In All Demographics Hearing Loss is on The Rise
Hearing loss is generally thought of as an older person’s concern – in fact, it’s estimated that about 50% of individuals aged 75 and older struggle with some form of hearing loss. And even though it’s often entirely avoidable, a new study reveals an alarming number of younger people are losing their hearing.
The National Foundation for the Deaf and Hard of Hearing recently carried out a study of 479 freshmen spanning three high schools and discovered that there were signs of hearing loss in 34% of them. The cause? It’s believed that it might be from headphones and earbuds connected to mobile devices. And older people are also susceptible.
In People Who Are Under 60, What Causes Loss of Hearing?
For teenagers and everyone else, there is a basic rule for earbud volume – it’s too loud if other people can hear your music. Damage to your hearing can develop when you listen to sounds higher than 85 decibels – similar to the volume of a vacuum cleaner – for a prolonged period of time. If the volume is turned all the way up on a standard mobile device it’s volume is about 106 decibels. In this circumstance, damage begins to develop in under 4 minutes.
Although this seems like common sense stuff, the truth is kids spend as much as two hours every day on their devices, often with their earphones or earbuds plugged in. During this time they’re watching videos, listening to music, or playing games. And if current research is to be believed, this time will only increase over the next few years. Studies show that dopamine is triggered by smartphones and other devices that have screens, in the brain’s of younger kids, which is the same effect triggered by addictive drugs. It will be increasingly challenging to get screens away from kids, and their hearing may suffer because of it.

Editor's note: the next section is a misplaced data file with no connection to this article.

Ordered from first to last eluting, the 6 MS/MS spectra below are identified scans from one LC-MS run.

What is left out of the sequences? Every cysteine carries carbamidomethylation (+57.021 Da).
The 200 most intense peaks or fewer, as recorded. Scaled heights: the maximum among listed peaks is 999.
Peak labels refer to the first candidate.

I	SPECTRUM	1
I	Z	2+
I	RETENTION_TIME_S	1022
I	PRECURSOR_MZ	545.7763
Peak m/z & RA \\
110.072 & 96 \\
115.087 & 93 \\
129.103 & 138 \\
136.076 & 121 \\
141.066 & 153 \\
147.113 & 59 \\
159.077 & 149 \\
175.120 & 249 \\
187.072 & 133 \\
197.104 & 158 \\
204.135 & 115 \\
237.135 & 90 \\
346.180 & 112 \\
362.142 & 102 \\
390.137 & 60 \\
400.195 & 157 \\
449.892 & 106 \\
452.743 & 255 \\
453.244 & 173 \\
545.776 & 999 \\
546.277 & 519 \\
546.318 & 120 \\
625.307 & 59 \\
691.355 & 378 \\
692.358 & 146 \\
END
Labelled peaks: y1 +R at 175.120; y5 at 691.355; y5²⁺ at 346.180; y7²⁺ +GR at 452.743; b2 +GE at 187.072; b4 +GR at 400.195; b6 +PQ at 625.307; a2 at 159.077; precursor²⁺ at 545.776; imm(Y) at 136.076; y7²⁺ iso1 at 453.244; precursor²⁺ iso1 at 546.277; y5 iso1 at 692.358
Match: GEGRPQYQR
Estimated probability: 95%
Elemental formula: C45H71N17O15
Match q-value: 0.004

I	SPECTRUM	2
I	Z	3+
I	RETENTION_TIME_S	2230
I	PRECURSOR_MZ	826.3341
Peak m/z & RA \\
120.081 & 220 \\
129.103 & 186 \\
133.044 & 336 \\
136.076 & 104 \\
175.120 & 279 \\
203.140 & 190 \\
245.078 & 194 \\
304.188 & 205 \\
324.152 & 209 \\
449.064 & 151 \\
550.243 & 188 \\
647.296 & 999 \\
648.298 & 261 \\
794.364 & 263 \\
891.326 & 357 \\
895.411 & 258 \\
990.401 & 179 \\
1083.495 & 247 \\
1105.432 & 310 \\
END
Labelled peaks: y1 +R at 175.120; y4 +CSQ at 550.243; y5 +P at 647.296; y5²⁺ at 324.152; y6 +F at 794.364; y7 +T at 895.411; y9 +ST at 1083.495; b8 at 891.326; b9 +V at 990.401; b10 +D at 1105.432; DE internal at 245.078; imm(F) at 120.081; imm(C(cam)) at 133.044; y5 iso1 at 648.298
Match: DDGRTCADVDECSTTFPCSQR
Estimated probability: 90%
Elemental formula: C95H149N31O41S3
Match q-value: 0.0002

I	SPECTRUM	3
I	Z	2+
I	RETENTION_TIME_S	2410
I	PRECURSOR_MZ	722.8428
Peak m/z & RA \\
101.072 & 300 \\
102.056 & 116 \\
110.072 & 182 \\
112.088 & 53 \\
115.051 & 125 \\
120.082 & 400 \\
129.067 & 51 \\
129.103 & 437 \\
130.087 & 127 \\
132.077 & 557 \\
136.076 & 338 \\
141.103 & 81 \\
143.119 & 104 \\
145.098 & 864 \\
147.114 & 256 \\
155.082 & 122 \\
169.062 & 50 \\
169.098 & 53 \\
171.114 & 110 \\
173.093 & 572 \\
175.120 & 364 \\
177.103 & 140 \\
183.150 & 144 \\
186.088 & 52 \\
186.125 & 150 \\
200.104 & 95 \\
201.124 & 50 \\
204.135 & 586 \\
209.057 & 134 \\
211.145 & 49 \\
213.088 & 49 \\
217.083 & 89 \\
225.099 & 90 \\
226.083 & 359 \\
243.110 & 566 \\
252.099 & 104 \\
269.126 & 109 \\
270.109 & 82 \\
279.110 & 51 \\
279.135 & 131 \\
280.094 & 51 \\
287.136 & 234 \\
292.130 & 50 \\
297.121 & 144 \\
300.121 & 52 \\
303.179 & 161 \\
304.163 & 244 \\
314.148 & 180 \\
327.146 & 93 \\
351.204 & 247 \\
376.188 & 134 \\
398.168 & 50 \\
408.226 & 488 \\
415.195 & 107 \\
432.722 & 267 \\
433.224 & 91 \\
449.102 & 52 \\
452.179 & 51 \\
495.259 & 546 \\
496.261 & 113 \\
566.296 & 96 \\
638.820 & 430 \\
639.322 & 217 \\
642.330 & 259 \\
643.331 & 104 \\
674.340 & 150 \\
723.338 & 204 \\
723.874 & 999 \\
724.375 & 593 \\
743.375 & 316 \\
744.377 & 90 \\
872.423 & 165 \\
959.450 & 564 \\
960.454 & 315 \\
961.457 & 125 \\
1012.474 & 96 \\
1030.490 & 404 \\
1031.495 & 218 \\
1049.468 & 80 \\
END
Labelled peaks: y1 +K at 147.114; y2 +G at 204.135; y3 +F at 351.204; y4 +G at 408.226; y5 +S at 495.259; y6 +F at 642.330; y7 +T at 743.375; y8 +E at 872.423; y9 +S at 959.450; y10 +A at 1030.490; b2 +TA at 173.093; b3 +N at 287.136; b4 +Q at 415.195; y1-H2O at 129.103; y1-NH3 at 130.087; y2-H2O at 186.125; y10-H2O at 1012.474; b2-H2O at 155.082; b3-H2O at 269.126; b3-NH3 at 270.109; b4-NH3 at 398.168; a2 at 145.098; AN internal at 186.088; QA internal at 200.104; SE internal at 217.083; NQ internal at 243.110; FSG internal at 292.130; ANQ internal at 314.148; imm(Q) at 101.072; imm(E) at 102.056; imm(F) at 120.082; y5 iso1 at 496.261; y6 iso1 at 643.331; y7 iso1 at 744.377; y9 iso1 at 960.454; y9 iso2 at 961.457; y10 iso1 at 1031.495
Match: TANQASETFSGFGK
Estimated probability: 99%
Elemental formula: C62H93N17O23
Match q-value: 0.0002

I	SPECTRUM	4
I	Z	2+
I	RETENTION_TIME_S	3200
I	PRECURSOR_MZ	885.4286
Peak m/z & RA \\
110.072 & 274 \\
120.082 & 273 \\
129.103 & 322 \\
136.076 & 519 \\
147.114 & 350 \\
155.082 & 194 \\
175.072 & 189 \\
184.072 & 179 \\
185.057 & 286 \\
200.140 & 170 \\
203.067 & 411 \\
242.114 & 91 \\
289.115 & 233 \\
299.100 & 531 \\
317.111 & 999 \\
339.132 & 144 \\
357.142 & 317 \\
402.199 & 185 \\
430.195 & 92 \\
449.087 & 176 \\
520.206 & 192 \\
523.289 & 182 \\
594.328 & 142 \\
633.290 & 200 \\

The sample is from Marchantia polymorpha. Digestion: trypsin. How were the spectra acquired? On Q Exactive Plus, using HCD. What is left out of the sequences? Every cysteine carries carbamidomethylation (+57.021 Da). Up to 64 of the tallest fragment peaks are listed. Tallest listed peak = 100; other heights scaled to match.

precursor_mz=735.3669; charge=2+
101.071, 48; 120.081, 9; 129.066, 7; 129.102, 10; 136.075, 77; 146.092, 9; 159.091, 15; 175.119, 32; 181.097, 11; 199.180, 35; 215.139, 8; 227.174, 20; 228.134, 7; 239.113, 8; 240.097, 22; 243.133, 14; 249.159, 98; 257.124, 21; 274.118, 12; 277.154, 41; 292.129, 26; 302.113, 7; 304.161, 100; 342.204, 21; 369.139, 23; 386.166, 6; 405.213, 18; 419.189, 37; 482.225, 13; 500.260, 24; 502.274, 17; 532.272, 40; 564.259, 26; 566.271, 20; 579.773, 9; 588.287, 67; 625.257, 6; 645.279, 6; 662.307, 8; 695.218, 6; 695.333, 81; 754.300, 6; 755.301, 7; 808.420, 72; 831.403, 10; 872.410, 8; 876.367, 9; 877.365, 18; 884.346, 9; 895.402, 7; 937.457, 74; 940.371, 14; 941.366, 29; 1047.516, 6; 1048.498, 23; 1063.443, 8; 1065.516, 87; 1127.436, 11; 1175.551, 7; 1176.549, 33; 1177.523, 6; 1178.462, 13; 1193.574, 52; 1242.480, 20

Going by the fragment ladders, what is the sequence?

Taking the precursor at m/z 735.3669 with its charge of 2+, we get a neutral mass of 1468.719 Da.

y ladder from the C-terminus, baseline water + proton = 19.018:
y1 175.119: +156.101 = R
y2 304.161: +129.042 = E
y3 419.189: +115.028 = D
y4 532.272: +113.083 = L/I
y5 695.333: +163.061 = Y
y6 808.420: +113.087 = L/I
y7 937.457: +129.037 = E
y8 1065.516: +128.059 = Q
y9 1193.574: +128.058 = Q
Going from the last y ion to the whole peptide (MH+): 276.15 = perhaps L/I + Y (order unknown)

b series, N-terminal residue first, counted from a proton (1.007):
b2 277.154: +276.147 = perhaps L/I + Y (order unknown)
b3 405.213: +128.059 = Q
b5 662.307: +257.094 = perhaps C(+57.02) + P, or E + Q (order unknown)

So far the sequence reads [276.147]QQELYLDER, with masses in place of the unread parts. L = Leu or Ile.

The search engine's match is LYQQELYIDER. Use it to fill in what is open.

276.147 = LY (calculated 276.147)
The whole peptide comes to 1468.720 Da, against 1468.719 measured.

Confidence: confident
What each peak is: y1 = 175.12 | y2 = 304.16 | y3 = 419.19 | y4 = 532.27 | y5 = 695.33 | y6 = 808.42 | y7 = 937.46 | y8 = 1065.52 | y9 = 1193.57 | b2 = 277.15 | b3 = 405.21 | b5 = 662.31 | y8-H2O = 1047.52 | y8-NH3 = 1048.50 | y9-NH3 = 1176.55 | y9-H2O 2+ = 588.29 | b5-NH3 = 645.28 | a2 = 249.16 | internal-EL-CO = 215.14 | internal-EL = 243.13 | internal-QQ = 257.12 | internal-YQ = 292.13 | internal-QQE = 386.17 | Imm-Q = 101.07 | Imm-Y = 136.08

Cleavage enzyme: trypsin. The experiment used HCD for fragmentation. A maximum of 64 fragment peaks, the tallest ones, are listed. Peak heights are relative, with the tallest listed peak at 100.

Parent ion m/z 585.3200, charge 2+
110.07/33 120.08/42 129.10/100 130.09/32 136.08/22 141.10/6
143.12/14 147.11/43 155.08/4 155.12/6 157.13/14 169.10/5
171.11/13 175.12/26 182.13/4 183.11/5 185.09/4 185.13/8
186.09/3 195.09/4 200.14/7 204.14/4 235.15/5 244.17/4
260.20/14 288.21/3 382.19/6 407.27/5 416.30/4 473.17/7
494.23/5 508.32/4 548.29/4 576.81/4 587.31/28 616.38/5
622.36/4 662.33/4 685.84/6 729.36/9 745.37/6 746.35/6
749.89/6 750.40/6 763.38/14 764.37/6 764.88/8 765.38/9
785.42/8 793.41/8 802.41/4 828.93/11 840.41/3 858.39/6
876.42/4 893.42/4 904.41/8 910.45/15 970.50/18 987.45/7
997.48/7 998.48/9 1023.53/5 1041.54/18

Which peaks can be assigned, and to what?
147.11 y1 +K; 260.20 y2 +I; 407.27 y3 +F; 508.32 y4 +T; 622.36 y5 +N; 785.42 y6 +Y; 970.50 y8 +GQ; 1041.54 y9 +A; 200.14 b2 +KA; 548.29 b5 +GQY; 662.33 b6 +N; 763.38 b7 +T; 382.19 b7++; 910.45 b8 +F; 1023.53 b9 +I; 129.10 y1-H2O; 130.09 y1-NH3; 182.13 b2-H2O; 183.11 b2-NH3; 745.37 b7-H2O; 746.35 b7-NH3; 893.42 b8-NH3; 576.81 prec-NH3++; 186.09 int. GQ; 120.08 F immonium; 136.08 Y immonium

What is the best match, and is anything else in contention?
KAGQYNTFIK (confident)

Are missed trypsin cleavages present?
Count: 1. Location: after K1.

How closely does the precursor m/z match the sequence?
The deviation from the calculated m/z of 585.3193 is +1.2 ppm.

How Much Are Young People at Risk of Hearing Loss?
Irrespective of age, it’s clear that hearing loss presents several struggles. But there are additional issues for young people pertaining to after school sports, job prospects, and even academics. Hearing loss at a young age leads to problems with paying attention and understanding concepts during class, which puts the student at a disadvantage. And because sports involve a lot of listening to teammates and coaches calling plays, sports become far harder. Teenagers and younger adults who are joining the workforce will have unnecessary obstacles if their loss of hearing has a negative impact on their self-esteem.
Hearing loss can also result in persistent social troubles. Kids whose hearing is impaired have a harder time connecting with friends, which typically results in emotional and social issues that require therapy. Mental health concerns are common in people of all ages who have hearing loss because they commonly feel separated and experience depression and anxiety. Mental health therapies and hearing loss management often go hand in hand, particularly in teenagers and kids during formative years.
How You Can Prevent Loss of Hearing?
The first rule to adhere to is the 60/60 rule – offending devices should be at less than 60% of their maximum volume for less than 1 hour per day. If your kids listen to headphones at 60% and you can still hear the sound while sitting near them, you should have them turn it down until you can’t hear it anymore.
Also older style over-the-ear headphones might be a better choice than earbuds. Earbuds, which are put directly in the ear, can actually produce 6 to 9 extra decibels compared to conventional headphones.
Throughout the day in general, you should do anything possible to limit your exposure to loud sound. If you try to listen to your tunes without headphones, that is one of the few things you can keep have control of. If you do suspect you’re suffering from hearing loss, you need to see us right away.